reasoning of the DOJ that "[w]hile appellant has every reason to suspect Katherene for the loss of
the P2,500,000.00 as per Yorks bank statements, the cash deposits were identified by the numerals CEO8
and it was only Katherene who could transact from the computer in the work station CEO-8, plus alleged
photographs showing Katherene leaving her office at 5:28 p.m. with a bulky plastic bag presumably
containing cash since a portion of the funds was withdrawn, we do not, however, dwell on possibilities,
suspicion and speculation. We rule based on hard facts and solid evidence." 38
We do not agree.
Probable cause has been defined as the existence of such facts and circumstances as would excite belief in a
reasonable mind, acting on the facts within the knowledge of the prosecutor, that the person charged was
guilty of the crime for which he was prosecuted. 39 A finding of probable cause merely binds over the suspect
to stand trial. It is not a pronouncement of guilt. 40
The executive department of the government is accountable for the prosecution of crimes, its principal
obligation being the faithful execution of the laws of the land. A necessary component of the power to execute
the laws is the right to prosecute their violators, 41 the responsibility for which is thrust upon the DOJ. Hence,
the determination of whether or not probable cause exists to warrant the prosecution in court of an accused is
consigned and entrusted to the DOJ. And by the nature of his office, a public prosecutor is under no
compulsion to file a particular criminal information where he is not convinced that he has evidence to prop up
the averments thereof, or that the evidence at hand points to a different conclusion.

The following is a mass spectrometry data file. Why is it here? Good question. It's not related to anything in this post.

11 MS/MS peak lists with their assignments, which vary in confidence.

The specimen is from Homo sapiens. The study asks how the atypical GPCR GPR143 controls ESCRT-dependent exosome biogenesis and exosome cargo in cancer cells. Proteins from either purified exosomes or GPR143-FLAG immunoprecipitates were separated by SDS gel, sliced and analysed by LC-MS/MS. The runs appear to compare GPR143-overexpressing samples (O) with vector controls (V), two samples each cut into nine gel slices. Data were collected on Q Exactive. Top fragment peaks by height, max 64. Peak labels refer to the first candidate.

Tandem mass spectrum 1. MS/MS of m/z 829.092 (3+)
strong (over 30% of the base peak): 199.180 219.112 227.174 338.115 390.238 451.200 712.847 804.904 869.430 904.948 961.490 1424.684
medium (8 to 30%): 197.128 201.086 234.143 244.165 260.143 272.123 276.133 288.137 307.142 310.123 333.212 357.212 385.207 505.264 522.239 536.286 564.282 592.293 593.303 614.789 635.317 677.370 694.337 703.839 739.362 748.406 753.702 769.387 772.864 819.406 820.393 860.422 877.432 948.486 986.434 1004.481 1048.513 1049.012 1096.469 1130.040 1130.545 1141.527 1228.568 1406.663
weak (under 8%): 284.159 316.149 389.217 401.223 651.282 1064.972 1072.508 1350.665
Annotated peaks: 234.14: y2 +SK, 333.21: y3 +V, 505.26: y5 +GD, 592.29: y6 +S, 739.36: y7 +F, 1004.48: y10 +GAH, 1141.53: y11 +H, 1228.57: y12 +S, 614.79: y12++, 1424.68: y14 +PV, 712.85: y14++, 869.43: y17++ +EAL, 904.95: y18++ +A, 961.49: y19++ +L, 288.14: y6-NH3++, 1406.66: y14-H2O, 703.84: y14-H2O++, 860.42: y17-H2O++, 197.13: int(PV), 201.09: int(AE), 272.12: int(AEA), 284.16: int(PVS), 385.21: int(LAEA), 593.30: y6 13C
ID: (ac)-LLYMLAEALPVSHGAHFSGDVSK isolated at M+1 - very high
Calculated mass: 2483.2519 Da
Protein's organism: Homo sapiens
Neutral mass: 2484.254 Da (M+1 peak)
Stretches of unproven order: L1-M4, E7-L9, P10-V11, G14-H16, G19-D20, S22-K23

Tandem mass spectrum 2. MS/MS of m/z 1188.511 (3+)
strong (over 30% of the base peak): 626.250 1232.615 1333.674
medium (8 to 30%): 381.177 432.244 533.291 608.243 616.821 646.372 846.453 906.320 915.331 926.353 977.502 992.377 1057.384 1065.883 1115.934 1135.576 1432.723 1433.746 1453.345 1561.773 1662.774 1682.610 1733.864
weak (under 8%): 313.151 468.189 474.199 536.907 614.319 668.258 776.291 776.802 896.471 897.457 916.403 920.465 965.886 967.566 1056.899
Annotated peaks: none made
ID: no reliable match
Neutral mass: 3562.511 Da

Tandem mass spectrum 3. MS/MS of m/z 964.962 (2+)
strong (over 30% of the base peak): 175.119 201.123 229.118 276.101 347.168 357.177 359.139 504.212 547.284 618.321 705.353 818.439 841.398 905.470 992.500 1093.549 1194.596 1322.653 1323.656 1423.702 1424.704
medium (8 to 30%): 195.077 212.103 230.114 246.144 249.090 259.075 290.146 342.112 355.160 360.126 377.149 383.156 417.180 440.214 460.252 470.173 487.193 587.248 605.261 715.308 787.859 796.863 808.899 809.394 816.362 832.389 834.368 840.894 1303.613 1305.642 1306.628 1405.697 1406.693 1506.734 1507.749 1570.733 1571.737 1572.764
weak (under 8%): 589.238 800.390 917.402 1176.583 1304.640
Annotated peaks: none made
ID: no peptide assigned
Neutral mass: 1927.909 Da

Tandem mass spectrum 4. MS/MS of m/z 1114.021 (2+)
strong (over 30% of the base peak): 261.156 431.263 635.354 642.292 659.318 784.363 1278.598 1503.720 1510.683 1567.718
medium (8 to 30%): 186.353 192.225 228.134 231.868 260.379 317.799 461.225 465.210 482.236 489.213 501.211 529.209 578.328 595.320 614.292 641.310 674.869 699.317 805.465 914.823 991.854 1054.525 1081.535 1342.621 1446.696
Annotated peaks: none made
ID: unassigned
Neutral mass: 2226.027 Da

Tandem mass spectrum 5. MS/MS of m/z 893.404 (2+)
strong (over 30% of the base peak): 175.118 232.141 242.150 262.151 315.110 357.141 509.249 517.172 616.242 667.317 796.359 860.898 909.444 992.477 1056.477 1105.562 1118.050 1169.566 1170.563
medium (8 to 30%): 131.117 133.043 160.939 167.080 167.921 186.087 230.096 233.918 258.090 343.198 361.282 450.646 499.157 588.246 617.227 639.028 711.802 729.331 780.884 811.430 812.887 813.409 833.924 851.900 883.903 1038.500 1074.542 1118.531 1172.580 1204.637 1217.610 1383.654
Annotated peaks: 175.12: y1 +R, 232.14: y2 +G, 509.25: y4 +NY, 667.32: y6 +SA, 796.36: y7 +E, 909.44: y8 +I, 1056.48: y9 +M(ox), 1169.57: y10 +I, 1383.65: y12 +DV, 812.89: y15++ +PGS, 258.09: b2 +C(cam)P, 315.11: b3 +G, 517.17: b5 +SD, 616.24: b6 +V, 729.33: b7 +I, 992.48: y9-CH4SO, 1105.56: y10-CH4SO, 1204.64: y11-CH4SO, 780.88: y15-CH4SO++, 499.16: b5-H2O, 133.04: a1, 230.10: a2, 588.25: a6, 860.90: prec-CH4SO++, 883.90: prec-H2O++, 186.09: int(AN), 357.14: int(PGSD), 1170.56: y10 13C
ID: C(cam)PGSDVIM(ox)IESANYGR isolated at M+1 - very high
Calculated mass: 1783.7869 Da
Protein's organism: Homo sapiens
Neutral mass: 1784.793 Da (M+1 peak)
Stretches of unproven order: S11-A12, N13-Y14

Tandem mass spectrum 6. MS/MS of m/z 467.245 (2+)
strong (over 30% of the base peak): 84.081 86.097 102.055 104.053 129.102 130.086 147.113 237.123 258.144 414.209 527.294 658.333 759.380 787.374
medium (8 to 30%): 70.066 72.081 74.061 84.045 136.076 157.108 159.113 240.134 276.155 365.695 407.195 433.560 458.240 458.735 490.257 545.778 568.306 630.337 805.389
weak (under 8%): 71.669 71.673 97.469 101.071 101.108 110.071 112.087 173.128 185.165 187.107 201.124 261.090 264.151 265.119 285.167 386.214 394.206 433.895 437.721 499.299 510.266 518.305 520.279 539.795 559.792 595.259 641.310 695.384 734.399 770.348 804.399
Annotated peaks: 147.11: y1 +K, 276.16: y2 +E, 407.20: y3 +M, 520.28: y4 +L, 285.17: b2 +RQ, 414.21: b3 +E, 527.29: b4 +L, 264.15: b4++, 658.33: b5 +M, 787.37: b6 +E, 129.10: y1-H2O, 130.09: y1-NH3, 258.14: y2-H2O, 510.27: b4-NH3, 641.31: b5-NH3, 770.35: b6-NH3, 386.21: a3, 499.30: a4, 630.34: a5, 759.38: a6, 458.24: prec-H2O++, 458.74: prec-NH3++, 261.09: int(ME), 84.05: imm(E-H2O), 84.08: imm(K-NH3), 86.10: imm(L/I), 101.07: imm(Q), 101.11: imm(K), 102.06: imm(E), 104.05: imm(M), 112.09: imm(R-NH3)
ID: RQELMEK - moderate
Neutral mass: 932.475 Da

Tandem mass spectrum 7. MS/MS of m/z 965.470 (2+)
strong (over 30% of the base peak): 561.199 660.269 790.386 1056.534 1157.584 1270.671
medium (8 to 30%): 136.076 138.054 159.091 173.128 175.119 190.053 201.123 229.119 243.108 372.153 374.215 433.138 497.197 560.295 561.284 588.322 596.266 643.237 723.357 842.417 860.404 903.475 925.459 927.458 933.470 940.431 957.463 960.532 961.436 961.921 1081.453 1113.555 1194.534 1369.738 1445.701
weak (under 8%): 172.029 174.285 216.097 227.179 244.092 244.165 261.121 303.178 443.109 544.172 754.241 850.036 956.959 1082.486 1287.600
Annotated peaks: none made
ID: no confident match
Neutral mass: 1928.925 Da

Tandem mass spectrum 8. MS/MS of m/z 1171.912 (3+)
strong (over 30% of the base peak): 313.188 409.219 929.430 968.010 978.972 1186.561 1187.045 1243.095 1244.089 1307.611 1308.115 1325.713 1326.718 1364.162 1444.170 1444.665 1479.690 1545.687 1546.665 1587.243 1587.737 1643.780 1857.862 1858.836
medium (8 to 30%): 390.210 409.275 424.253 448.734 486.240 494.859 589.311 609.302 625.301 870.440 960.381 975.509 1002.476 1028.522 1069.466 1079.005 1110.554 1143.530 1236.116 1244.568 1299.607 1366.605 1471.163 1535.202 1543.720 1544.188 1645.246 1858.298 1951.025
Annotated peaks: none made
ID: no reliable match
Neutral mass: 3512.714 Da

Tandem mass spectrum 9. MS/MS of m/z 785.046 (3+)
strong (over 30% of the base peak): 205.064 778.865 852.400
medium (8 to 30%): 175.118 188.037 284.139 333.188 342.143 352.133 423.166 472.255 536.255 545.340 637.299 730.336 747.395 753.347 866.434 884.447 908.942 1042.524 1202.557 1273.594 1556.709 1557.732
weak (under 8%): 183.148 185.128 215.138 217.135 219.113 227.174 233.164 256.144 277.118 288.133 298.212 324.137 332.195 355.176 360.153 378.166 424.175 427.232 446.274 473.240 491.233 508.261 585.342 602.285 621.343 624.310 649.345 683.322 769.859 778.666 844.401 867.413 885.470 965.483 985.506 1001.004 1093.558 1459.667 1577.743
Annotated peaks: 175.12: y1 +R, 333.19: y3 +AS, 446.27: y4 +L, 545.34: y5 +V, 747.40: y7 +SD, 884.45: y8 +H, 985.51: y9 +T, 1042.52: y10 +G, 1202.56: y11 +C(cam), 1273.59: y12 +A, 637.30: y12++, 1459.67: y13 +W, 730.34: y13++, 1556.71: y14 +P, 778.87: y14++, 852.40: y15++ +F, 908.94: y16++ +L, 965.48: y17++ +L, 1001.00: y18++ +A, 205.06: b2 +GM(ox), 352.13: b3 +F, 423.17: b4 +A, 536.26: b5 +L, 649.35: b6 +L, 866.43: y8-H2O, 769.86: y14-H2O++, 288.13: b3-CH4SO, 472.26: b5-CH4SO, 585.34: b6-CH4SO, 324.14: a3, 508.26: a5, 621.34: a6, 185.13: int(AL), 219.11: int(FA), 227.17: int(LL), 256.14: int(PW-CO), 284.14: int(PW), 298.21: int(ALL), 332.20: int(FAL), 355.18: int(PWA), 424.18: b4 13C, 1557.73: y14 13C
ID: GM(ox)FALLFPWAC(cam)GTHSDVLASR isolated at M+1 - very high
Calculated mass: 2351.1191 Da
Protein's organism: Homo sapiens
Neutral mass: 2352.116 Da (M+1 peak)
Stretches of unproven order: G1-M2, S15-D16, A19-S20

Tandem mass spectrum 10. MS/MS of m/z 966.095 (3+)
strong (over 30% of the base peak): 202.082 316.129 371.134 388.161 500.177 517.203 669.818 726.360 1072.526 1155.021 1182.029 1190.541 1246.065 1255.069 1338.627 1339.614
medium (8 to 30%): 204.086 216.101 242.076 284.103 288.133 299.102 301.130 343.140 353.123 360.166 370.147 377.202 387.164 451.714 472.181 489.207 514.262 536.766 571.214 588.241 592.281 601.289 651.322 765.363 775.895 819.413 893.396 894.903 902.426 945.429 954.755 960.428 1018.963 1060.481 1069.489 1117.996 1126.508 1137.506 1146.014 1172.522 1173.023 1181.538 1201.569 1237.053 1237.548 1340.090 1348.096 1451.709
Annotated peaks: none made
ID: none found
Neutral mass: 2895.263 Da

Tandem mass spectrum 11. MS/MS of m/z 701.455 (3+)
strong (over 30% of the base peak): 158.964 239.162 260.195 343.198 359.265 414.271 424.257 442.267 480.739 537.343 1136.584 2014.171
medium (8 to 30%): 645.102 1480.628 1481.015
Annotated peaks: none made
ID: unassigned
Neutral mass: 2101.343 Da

But this is not to discount the possibility of the commission of abuses on the part of the prosecutor. It is
entirely possible that the investigating prosecutor has erroneously exercised the discretion lodged in him by
law. This, however, does not render his act amenable to correction and annulment by the extraordinary
remedy of certiorari, absent any showing of grave abuse of discretion amounting to excess of jurisdiction. 42
And while it is this Courts general policy not to interfere in the conduct of preliminary investigations, leaving
the investigating officers sufficient discretion to determine probable cause, 43 we have nonetheless made
some exceptions to the general rule, such as when the acts of the officer are without or in excess of
authority,44 resulting from a grave abuse of discretion. Although there is no general formula or fixed rule for
the determination of probable cause, since the same must be decided in the light of the conditions obtaining
in given situations and its existence depends to a large degree upon the finding or opinion of the judge